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Two tales of toilets: a Maine man’s protest mirrors familiar Potsdam story


POTSDAM — Two men from two states, two failed attempts to build a doughnut shop and dozens of flower-filled toilets prove that history repeats itself in the strangest ways.

David R. Labbe, of Augusta, Maine, wanted to sell some of his property to Dunkin’ Donuts earlier this year. The fast-food chain wanted to build a drive-thru restaurant where his home stands.

However, Mr. Labbe’s property is zoned for residential use only, and city officials would not budge on his request to change it.

Mr. Labbe, a plumber who wants to leave Augusta but doubts he will be able to sell his home as residential property, decided to make a stink.

He took five toilets and set them up along the street, planting flowers in them so they technically would be considered planters, which are allowed under the zoning code whereas trash is not.

“I’m a plumber. I had a few in my driveway and I was going to get rid of them, but I decided to keep them,” Mr. Labbe said. A sign on the property requests donations of even more toilets, looking for as many as 60 to 70 porcelain “planters” to add to the display.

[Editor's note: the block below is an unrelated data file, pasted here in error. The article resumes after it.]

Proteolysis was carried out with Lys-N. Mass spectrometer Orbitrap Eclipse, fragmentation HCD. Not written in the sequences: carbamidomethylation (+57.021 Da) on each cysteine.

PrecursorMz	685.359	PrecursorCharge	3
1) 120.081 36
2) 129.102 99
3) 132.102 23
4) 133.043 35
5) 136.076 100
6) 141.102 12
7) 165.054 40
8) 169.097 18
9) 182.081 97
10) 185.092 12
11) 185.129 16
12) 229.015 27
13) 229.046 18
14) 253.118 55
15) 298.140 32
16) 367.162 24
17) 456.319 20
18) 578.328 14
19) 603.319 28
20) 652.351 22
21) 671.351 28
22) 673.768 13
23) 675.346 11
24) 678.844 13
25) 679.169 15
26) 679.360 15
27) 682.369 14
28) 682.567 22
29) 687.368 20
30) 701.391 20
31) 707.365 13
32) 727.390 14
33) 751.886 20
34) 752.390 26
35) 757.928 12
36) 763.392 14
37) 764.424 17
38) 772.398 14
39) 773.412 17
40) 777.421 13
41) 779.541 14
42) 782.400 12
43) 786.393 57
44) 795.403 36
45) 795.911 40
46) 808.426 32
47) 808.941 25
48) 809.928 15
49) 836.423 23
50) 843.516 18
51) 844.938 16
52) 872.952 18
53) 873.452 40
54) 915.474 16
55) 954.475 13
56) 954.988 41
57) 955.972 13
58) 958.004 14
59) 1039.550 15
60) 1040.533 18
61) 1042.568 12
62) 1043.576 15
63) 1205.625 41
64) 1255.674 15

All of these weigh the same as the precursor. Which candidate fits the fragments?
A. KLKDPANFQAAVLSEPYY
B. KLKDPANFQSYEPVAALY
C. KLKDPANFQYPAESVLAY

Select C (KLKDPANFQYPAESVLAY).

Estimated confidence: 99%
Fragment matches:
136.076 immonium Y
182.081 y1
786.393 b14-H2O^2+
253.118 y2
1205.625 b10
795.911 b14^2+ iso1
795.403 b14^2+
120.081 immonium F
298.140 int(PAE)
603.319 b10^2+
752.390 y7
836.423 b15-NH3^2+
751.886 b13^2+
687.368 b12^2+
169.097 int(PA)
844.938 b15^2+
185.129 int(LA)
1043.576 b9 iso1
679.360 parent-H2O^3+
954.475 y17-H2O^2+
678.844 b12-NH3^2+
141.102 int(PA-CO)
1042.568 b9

This tale likely will trigger deja vu for many Potsdam residents, who may recall a strangely similar tale of doughnuts and commodes.

The details are much the same. In 2004, Dunkin’ Donuts wanted to build a restaurant on Frederick J. “Hank” Robar Sr.’s land at 82-84 Market St., but requests to rezone the property were denied by village officials. In protest, Mr. Robar made the site as ugly as allowed within the law, most notably by adorning the lawn with flower-filled johns.

Mr. Robar and Mr. Labbe live more than 300 miles apart, and neither man knew of the other before this week. Mr. Labbe said the idea for the display was his own, and that he had never heard of Mr. Robar’s porcelain protest. Nonetheless, he said, he’s happy to hear there is another person engaging in toilet-based dissent.

“I just have to say, go for it,” he said.

Mr. Robar’s toilets are still in Potsdam eight years after he began his mission, and he has expanded his display to two Maple Street properties he owns.

“A lot of people think it’s a good idea. If I could put a hundred more around, I would,” Mr. Robar said.

Despite his enthusiasm, he doesn’t think he is fighting a winning battle against the village.

“It doesn’t pay to fight them. They’re going to do what they want to do anyways,” he said.

Nonetheless, he was glad to hear that another property owner had come up with the same way to protest.

“I think he’s got a good idea to do it, just like I did. I think he should. Maybe it would straighten up a few of these townships,” Mr. Robar said.

As for Mr. Labbe, he said he is just getting started. His next step is to build a fence on his property.

“We’re making this fence the ugliest color we can find, and then we’re going to hang the toilet seats on this fence,” he said.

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